Islamic hatred against the United States for Palestinians throughout the
region throughout the Iraqi war. These sermons were written and read by
religious Sheik Yusef Abu Sneineh from the Al Aqsa mosque on Jerusalem's
"Our enemies should be confronted by men having faith in God," Abu Sneineh
said. "History will record the defeatism of the Islamic leaders, who are
sitting back with folded arms following up TV reports on the ugly massacres
committed by the U.S. and British invasion forces. This is a disgrace.
Allah, help our Muslim people in Iraq be victorious over the infidels!
Allah, destroy the enemies of the Muslims, for they are within your power!
Allah destroy them all!."
Nowhere was the support for Saddam as graphic as in the political cartoons
in official PA dailies. Saddam and his regime are seen as both victors and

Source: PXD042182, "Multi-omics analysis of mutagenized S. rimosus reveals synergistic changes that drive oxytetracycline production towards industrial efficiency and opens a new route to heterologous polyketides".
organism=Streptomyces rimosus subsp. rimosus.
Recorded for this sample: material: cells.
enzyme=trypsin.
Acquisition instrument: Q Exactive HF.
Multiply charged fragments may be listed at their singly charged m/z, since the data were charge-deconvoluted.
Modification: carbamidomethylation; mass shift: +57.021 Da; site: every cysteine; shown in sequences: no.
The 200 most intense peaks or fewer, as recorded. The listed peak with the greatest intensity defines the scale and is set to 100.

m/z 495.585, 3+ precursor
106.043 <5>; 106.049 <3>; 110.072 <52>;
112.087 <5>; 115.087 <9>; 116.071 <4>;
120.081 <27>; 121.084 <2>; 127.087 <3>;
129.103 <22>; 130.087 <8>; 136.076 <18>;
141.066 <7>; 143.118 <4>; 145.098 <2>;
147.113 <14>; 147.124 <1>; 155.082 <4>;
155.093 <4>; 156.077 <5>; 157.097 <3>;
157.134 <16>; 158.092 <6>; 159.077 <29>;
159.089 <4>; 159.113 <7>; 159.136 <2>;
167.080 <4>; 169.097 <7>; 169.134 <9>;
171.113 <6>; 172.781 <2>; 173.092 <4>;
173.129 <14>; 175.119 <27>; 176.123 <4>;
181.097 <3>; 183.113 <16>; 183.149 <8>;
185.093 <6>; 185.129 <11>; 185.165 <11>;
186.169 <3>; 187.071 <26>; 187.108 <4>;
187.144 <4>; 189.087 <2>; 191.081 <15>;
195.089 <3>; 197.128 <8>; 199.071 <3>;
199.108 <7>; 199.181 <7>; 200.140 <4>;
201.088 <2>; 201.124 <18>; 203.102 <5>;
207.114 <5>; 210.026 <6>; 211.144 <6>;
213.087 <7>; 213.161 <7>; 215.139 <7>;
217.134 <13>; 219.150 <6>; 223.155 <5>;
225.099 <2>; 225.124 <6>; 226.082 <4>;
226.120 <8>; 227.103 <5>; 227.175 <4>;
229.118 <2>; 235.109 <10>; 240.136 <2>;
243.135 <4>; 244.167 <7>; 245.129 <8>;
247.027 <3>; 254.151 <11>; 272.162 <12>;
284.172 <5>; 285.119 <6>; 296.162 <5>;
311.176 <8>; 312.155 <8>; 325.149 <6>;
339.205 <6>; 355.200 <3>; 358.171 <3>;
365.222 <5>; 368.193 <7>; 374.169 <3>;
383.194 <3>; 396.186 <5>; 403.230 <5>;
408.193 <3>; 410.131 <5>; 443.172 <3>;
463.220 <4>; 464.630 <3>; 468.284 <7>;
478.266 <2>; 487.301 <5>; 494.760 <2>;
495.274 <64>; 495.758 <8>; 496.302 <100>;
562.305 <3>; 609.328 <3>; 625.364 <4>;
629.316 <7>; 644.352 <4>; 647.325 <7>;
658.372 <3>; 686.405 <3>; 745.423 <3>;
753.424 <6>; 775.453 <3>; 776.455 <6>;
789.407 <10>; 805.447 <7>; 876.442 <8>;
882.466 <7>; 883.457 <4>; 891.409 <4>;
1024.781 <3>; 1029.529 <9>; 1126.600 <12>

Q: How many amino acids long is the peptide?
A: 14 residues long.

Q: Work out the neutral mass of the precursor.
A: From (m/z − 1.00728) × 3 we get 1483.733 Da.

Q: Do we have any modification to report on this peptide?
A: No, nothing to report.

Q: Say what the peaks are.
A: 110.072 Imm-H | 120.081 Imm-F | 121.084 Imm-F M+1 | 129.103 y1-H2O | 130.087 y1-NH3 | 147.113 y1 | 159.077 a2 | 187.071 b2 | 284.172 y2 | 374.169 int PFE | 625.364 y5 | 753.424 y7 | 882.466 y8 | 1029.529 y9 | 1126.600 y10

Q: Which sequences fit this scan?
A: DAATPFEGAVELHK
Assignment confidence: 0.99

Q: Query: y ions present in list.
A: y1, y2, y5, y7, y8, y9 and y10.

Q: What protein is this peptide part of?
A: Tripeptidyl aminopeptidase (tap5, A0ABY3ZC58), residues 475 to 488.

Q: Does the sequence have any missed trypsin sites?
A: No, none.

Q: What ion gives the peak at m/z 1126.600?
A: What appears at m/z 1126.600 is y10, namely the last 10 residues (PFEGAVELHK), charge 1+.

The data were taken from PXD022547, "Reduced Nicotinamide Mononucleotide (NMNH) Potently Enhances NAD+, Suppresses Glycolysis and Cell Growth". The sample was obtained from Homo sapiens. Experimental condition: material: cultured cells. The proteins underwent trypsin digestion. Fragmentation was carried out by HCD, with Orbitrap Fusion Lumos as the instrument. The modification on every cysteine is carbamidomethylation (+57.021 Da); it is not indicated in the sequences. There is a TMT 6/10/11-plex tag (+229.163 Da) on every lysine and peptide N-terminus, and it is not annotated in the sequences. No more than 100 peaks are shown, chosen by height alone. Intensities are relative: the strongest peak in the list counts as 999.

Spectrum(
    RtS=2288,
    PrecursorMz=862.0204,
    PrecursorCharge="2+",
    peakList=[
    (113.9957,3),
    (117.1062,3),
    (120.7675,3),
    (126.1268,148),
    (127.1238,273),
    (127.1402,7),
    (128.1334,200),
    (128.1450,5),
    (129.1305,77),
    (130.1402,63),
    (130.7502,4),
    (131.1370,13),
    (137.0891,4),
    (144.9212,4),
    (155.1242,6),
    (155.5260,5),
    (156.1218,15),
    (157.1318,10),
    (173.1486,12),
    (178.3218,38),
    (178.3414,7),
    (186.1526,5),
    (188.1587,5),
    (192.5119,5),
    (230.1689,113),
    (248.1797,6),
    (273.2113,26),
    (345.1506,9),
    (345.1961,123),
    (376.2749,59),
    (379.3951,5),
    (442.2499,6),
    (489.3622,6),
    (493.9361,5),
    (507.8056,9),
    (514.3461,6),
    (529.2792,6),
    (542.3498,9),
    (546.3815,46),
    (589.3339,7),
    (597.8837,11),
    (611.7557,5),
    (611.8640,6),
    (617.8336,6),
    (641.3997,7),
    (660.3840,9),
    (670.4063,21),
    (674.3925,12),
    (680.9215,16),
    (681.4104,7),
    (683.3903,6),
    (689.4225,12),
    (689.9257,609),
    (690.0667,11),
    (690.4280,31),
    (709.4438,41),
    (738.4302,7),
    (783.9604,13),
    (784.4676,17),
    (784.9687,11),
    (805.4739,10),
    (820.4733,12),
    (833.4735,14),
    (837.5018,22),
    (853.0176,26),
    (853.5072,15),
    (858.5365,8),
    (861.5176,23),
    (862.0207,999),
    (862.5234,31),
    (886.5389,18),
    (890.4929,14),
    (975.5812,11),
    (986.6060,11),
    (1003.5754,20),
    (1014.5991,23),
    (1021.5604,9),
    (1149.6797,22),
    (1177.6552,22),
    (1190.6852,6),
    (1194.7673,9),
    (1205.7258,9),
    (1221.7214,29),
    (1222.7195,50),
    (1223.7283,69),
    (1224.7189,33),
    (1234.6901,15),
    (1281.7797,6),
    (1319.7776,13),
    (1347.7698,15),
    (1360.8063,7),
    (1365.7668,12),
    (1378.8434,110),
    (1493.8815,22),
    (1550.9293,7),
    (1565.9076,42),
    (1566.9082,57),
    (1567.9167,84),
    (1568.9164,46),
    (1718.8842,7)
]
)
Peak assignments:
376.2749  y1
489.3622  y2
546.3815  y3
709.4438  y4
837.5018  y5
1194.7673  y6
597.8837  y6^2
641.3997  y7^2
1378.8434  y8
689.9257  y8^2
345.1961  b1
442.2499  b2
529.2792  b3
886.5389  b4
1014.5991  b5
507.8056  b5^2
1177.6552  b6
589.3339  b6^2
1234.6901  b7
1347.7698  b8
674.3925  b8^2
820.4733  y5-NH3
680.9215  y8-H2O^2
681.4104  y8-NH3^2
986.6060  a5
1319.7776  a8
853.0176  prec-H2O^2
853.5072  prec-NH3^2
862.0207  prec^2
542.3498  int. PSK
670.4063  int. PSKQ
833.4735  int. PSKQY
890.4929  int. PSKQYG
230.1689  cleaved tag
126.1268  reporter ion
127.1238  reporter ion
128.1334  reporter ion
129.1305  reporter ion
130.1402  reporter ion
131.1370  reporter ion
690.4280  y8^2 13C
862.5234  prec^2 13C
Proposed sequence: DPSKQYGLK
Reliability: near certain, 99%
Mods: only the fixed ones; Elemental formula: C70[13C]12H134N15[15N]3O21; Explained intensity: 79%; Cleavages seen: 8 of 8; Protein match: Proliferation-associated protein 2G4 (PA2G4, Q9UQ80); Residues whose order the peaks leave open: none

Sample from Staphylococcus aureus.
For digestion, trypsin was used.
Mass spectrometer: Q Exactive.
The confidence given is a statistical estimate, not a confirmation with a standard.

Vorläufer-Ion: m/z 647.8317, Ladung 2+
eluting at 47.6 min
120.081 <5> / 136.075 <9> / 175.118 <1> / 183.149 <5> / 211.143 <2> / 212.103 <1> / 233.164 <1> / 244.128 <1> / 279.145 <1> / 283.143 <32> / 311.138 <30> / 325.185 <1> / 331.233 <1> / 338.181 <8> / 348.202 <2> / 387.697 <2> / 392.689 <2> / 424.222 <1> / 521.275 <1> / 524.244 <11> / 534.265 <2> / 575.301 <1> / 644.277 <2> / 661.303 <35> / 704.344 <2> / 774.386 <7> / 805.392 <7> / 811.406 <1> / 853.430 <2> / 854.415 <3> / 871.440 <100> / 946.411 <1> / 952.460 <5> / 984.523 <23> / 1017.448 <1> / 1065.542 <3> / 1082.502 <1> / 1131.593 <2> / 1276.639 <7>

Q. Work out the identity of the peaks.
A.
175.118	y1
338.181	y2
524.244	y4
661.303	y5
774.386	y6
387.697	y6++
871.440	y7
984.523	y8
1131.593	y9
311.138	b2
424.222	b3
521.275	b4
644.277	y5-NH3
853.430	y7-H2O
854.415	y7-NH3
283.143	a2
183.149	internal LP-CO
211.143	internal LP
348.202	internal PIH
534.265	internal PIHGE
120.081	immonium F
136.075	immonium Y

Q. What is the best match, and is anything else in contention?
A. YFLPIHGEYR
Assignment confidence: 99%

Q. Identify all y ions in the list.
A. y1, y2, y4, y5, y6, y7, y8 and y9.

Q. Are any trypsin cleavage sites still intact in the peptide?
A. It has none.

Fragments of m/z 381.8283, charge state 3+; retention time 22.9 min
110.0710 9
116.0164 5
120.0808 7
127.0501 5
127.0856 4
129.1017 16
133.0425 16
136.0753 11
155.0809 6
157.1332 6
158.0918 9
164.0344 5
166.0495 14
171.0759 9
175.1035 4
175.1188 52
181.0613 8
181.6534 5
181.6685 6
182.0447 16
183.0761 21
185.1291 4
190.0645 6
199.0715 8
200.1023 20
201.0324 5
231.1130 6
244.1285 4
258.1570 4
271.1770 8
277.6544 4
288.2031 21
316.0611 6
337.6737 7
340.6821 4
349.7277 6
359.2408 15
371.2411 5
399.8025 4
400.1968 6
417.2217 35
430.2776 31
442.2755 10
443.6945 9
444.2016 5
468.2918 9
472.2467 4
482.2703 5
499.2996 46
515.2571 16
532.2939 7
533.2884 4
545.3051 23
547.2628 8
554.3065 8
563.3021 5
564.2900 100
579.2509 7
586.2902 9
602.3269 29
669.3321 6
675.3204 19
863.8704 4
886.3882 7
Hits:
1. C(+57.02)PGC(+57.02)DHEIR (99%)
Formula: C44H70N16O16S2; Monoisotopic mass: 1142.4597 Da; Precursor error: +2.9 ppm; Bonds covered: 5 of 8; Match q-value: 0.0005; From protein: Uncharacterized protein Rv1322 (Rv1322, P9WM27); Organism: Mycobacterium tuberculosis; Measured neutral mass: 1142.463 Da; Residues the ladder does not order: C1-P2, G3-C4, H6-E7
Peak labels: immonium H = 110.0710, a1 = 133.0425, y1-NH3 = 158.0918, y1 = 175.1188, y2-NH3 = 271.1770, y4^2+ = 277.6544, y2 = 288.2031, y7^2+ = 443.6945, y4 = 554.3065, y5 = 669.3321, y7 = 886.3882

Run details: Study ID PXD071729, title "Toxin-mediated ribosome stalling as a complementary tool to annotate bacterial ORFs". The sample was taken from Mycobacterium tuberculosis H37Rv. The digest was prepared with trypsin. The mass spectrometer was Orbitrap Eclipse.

victims, glorious knights and the pitifully defeated. The cartoons filled
all of the official Palestinian dailies.
To view the cartoons in the PA media that promoted Saddam's war against the
US and the West, see:
According to a senior official in Israeli intelligence, "the wide support
that the Iraqi leader enjoyed on the Palestinian street is not only because
of the financial aid. The Palestinians explain their deeply felt solidarity
by emphasizing the similarity that they see between their suffering and
that of the Iraqi people. They saw the American war against Iraq as a
mirror of the Israeli-Palestinian conflict and the struggle between East